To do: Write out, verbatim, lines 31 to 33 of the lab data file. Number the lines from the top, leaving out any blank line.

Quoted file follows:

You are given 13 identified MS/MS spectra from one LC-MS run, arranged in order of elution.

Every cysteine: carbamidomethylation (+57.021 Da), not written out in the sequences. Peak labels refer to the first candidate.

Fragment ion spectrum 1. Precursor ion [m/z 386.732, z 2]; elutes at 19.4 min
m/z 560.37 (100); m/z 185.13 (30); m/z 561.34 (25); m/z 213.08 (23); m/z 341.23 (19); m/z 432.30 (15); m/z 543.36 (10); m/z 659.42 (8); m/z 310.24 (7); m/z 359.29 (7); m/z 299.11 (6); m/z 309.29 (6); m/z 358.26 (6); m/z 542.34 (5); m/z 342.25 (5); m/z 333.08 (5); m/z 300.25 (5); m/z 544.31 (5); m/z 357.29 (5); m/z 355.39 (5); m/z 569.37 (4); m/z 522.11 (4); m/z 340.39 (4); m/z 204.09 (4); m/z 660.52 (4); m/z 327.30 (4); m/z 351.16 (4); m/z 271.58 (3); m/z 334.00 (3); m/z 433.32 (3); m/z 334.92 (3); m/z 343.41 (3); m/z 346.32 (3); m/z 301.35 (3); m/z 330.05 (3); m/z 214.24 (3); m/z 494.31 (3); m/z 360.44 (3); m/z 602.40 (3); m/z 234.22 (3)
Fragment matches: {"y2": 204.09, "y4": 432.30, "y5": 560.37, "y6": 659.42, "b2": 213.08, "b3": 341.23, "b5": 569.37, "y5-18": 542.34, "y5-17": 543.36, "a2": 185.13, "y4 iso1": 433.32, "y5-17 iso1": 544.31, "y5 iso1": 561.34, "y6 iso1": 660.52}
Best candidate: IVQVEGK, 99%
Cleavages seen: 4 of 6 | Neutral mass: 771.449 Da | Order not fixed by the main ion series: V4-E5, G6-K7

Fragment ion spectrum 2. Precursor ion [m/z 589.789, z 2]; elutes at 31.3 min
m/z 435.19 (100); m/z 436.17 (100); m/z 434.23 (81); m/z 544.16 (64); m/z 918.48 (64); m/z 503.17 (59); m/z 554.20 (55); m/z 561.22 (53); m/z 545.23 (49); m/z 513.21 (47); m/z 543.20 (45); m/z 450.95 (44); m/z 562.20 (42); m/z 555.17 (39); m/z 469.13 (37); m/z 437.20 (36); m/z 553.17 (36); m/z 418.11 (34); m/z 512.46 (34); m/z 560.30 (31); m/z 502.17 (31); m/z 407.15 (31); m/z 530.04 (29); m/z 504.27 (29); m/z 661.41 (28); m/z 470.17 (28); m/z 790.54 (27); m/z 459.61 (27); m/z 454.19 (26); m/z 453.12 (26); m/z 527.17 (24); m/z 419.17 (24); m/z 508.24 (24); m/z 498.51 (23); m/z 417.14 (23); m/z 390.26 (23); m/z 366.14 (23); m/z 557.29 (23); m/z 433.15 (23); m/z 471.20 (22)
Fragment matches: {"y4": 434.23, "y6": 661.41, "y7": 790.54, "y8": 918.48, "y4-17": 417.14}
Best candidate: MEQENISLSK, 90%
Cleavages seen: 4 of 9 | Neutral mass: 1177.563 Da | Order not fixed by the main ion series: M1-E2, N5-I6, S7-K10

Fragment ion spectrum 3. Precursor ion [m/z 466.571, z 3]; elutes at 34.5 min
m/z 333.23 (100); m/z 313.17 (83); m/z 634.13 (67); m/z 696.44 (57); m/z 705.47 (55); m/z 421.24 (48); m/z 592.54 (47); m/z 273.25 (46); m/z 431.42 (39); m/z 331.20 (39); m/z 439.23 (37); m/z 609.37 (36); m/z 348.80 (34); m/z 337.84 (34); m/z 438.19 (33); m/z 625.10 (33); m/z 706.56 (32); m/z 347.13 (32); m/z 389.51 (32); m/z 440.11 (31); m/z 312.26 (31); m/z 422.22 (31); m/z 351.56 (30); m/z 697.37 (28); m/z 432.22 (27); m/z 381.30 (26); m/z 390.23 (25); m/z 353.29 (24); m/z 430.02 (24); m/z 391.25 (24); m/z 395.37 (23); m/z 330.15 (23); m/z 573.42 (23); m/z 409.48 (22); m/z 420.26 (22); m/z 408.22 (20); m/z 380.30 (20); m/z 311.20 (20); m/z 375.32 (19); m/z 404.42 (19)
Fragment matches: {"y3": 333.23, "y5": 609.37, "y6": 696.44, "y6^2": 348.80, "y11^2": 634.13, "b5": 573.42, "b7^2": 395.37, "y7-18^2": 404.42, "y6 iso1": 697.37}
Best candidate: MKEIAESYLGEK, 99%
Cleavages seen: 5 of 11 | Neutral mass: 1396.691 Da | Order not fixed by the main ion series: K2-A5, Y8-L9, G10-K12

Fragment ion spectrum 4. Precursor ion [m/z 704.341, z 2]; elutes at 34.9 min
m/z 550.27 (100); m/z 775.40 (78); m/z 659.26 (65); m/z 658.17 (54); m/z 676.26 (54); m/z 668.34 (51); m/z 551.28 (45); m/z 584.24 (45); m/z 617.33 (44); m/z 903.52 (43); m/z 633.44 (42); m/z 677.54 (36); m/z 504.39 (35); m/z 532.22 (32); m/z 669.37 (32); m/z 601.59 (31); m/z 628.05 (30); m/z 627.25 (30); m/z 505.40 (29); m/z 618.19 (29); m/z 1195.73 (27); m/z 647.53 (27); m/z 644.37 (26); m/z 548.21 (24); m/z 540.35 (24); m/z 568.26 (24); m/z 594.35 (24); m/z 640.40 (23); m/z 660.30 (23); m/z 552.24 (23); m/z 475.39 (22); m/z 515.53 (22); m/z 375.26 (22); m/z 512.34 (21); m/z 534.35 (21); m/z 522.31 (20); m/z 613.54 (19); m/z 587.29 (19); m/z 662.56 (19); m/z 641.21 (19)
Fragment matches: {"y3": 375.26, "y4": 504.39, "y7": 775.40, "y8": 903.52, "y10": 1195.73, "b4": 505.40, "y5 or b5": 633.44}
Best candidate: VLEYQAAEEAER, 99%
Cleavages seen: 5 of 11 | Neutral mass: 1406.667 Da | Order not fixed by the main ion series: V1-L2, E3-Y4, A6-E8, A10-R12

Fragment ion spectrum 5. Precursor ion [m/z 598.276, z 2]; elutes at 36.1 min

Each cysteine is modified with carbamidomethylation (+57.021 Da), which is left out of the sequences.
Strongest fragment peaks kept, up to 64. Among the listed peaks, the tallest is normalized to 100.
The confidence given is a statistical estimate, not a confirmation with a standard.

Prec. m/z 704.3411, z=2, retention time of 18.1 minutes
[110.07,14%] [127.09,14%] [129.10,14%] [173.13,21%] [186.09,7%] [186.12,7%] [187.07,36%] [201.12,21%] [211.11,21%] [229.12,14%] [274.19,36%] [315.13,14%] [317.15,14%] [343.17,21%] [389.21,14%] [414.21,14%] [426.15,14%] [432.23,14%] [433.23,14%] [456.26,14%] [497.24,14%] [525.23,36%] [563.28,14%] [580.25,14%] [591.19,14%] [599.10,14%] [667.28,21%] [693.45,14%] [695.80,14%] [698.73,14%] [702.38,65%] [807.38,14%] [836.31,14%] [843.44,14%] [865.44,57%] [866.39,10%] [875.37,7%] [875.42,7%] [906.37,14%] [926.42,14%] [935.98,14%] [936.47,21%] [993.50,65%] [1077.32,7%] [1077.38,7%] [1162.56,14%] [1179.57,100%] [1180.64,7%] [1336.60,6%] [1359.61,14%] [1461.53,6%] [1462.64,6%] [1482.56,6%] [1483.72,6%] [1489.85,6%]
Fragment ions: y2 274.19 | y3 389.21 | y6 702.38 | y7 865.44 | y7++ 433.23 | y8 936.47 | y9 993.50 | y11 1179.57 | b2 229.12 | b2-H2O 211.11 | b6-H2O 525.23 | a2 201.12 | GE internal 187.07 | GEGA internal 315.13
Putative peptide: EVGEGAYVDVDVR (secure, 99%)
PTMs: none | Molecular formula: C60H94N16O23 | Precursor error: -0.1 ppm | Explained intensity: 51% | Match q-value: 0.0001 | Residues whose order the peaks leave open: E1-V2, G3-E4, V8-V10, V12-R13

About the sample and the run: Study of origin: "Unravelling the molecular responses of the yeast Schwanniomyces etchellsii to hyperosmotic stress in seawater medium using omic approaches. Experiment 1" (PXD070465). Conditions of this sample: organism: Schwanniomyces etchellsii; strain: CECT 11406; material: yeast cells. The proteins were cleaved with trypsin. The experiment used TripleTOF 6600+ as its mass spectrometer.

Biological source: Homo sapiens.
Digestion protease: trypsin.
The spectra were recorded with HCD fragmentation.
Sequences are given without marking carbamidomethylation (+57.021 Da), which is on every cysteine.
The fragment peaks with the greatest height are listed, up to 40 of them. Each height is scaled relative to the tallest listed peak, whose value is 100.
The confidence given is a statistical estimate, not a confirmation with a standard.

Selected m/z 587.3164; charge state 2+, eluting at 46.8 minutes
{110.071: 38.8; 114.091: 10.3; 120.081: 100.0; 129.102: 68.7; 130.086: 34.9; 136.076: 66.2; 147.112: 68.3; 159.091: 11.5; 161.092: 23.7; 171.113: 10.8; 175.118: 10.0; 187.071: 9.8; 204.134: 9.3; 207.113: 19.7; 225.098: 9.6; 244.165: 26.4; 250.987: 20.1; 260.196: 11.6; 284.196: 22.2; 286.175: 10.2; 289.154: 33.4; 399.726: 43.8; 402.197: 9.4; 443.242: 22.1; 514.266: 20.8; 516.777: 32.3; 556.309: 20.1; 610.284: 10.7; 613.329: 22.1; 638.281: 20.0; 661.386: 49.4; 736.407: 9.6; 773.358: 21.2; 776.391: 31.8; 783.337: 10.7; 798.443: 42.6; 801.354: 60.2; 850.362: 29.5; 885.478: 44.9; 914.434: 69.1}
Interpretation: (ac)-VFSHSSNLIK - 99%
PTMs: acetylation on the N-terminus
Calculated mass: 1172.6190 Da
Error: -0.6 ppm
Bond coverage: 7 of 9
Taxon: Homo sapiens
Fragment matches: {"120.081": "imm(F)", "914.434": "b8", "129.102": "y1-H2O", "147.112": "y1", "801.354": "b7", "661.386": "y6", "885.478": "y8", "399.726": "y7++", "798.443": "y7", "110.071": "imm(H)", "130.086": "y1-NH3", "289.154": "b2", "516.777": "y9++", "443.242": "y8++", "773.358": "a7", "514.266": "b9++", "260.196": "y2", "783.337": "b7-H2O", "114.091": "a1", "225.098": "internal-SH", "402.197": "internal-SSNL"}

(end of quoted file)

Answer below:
PTMs: none | Molecular formula: C60H94N16O23 | Precursor error: -0.1 ppm | Explained intensity: 51% | Match q-value: 0.0001 | Residues whose order the peaks leave open: E1-V2, G3-E4, V8-V10, V12-R13

About the sample and the run: Study of origin: "Unravelling the molecular responses of the yeast Schwanniomyces etchellsii to hyperosmotic stress in seawater medium using omic approaches. Experiment 1" (PXD070465). Conditions of this sample: organism: Schwanniomyces etchellsii; strain: CECT 11406; material: yeast cells. The proteins were cleaved with trypsin. The experiment used TripleTOF 6600+ as its mass spectrometer.

Biological source: Homo sapiens.